Why Are Businesses and CPAs Fighting Accrual Accounting?

Gina Deveney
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In early January 2014, the House Ways and Means Committee released a tax reform discussion draft for small businesses. One provision of the draft, which would mandate the switch to an accrual based accounting system for a number of businesses, has caused an uproar in the accounting industry.

The proposed draft is designed to limit the number of businesses that can use cash accounting. Under the proposed law, taxpayers with gross receipts totaling more than $10 million in a period of three taxable years would be required to abandon cash accounting. If the proposal passes into law, those businesses would be required to move to an accrual based accounting method.

Both small business and CPAs are fighting the proposal. The American Institute of Certified Public Accountants has voiced its opposition publicly, stating that cash accounting is easier for businesses and has fewer associated costs. The American Bar Association (ABA) also opposes the law, stating that the accrual method would be more expensive for companies. Though the proposal is intended to simplify tax law, the ABA worries that it will actually cause unnecessary complications. The Americans for Tax Reform organization recently released a statement opposing the proposal, adding to the outcry.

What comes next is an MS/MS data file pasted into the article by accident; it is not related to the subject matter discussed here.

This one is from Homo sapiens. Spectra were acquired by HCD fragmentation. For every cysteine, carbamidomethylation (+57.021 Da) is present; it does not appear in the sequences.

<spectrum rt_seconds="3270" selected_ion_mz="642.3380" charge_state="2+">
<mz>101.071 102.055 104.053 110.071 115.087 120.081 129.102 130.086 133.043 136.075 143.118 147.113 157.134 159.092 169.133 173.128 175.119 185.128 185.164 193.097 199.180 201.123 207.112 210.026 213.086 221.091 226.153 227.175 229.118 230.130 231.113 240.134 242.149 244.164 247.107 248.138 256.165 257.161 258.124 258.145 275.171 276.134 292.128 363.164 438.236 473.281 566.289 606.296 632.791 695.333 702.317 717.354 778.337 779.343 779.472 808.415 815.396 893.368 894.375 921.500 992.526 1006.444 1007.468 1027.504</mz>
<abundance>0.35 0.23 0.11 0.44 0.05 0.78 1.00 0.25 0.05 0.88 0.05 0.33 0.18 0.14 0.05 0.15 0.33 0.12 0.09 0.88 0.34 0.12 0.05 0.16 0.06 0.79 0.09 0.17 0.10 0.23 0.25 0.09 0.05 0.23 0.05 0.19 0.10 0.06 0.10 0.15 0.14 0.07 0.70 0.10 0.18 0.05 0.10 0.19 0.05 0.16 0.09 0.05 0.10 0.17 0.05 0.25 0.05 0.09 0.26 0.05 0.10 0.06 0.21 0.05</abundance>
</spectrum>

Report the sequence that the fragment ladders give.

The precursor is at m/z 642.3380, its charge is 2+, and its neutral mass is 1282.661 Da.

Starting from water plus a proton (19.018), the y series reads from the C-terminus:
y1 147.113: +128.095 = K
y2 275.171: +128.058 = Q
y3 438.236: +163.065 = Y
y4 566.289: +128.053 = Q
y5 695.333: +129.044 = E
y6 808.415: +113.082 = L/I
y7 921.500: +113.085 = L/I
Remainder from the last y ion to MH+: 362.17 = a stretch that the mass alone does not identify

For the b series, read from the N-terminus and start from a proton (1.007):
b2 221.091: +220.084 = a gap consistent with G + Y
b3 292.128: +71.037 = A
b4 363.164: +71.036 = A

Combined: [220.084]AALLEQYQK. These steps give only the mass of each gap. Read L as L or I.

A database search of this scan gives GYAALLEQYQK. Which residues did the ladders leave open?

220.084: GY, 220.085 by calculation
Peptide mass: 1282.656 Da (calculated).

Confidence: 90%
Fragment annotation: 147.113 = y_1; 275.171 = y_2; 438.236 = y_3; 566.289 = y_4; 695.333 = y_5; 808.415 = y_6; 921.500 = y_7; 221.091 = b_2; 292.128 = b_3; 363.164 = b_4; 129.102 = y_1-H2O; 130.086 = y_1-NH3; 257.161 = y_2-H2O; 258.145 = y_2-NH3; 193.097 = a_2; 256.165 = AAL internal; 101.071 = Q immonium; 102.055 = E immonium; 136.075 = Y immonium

For accounting professionals, particularly those serving small businesses, the move to accrual based accounting could cause problems. Currently, most small businesses use cash based accounting practices. With cash accounting, a business enters financial transactions only when money is transferred between parties. If a customer makes a 25 percent deposit on a project, for example, the business enters only the amount of deposit on the books. The rest of the project payments are entered as they come in.

In an accrual based accounting system, a business enters transactions on its income statement immediately after they occur, rather than waiting for money to change hands. Instead of recording the 25 percent deposit, as per the example previously cited, the company would enter the full project cost.

Both accounting methods are valid, but for small businesses, cash accounting is usually a more viable option. Business taxes are calculated based on a company's income statement, so cash accounting presents less of a risk. When a company uses cash accounting practices, it pays taxes on actual revenue. With an accrual based accounting system, businesses will often be required to pay taxes on anticipated income. For companies that operate on a tight budget, this can be a significant problem.

When it comes to small business accounting, cash accounting is the clear winner over accrual based accounting. As the House Ways and Means Committee proposal moves through the government processes, it is crucial for accounting professionals to monitor its progress so that they can prepare clients for any changes in the tax law.



(Photo courtesy of freedigitalphotos.net)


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